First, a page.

creativity without innovation

Posted in Uncategorized by sarkology on July 2, 2012

This is a straightforward report of an insight by David Deutsch as reported in his book The Beginning of Infinity. Although it does fit really well with my own thinking on the nature of learning and communication.

The problem is that archaeological and historical evidence show large periods of stasis in between bouts of innovation. If creativity was present, then why wasn’t also innovation present? If creativity evolved for the purpose of innovation, given the infrequency of innovation, how could there be consistent selection pressure for creativity?

His answer is that cultural learning (not only innovation) also requires creativity. Imitation is not direct. Imitation is theory laden. And where do these theories come from? Partly innate, but also partly the result of trial and error, i.e. creativity. So the original purpose of creativity was to conjecture at that-which-is-to-be-imitated, i.e. the underlying explanation (Deutsch’s term) for the behavior. He gives the example of a students not remembering any particular sentence uttered by the lecturer, but they remember the content. This is because they were, in a process of conjecture and refutation, using the lecturer’s sentences as evidence for the idea he was trying to convey. They were creatively postulating possible ideas the lecturer could have meant, and discarding the ones which didn’t fit, in order to arrive at the ones that do.

So let’s say some genius fellow tribesman of yours invented fire. But then that’s not the end of it. You can’t just free-ride off the invention without creativity on your own part. You need to conjecture at just what the hell this fellow tribesman is up to with his rubbing of sticks and stuff. Etc. Etc. Creativity is required even for the learning of something which was discovered via creativity!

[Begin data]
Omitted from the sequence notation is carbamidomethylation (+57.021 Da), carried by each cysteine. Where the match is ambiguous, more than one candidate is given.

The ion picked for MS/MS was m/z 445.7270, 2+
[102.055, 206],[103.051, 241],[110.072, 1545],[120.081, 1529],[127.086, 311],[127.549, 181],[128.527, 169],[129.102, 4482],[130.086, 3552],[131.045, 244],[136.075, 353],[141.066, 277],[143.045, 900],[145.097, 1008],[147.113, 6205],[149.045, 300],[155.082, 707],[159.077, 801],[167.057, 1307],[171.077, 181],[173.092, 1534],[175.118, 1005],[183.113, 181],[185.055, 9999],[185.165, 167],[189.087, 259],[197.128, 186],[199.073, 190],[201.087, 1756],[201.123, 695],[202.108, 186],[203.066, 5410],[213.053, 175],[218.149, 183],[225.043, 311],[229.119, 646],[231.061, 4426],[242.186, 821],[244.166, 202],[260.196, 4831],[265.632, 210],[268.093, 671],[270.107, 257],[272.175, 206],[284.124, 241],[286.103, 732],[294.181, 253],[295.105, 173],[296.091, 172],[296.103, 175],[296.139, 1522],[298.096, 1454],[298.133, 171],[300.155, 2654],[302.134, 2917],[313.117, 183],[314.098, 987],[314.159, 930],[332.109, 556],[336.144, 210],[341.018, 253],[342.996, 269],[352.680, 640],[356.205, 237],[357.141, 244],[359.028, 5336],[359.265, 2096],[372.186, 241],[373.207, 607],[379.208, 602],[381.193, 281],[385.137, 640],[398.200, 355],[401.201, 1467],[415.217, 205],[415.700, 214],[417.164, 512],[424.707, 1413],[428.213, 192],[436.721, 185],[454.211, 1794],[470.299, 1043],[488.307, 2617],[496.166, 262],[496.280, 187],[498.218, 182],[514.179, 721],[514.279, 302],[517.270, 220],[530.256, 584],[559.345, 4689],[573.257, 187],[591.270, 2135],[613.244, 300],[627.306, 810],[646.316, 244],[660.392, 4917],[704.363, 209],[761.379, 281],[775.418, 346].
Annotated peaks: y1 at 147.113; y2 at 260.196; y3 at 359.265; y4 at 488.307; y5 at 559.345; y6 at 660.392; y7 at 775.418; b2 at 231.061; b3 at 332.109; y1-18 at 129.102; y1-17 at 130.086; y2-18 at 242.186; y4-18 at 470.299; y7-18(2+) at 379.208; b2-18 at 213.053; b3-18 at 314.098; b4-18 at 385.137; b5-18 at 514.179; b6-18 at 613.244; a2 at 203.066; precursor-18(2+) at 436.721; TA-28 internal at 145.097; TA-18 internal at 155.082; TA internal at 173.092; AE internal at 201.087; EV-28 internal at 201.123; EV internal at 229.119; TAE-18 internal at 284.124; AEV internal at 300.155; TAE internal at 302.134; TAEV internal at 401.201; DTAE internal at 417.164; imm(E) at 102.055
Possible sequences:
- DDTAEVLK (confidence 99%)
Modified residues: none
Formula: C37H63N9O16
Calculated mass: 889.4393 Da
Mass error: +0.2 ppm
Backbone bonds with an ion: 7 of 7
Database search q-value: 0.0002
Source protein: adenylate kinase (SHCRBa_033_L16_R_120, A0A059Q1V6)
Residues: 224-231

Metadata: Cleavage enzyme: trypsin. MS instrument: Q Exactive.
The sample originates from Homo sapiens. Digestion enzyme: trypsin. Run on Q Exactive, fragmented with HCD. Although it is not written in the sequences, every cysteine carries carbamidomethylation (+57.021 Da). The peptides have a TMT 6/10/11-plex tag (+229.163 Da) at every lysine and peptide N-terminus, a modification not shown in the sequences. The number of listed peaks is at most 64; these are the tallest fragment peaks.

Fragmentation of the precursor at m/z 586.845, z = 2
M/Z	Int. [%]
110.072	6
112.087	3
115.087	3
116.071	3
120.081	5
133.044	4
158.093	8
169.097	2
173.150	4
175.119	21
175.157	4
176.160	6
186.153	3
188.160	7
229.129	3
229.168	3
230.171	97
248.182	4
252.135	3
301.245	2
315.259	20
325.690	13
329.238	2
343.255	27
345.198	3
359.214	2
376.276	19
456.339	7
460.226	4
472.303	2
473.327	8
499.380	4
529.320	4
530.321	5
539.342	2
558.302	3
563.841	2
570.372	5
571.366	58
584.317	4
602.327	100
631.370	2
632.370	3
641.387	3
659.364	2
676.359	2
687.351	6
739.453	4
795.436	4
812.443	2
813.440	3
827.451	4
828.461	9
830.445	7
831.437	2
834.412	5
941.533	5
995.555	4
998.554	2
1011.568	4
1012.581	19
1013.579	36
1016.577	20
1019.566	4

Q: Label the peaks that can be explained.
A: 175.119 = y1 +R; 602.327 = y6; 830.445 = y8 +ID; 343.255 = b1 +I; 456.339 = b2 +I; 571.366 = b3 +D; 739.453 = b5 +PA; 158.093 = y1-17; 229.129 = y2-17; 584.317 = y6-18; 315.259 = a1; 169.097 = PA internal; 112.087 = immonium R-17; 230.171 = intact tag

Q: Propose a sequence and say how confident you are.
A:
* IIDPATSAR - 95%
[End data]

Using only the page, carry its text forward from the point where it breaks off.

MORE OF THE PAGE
So you see how your fitness would be higher if you were creative even if you did not employ your creativity toward innovation.

So how did creativity eventually come to be employed toward innovation? Perhaps we became richer and had more free time. Perhaps social norms evolved in favor innovation. Communication and recording technologies. Etc. Etc. But all these are merely the exaptation of creativity from its original purpose of imitation toward the glorious purpose of innovation.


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  1. JenniferRM said, on May 10, 2013 at 5:40 pm

    For years I have suspected that rates of what you’re calling innovation are higher in certain kinds of groups almost by accident than is typically found even with individuals who are actively focused on innovation in isolation. The key mechanism is “generous misinterpretation”. When people spend hours, days, weeks, or months (for example in a really good seminar, study group, or salon) working on ideas around a common theme you run into situations where ideas bounce back and forth between people, improving with each round trip.

    Imagine Alice explains a new theory with difficulty, then Bob (who never would have thought about the topic otherwise) clarifies by trying to repeat what he thought he heard, then Alice ends up saying “that isn’t what I was trying to say because it sounds *better* than what I was trying to say”. But now there are two theories on the table that a third might be built from, and spelling out how the two theories might be synthesized into a third could easily accidentally lead to a fourth and a fifth theory, especially when Carol comes in the next day and is brought up to speed on the latest developments.

    It is probably worth pointing out that there is an abstract pattern here that doesn’t have to involve human beings in a small group. It could be several distinct but high quality compression algorithms round tripping each other’s creative output generated by a simple “compress, mutate, decompress” process.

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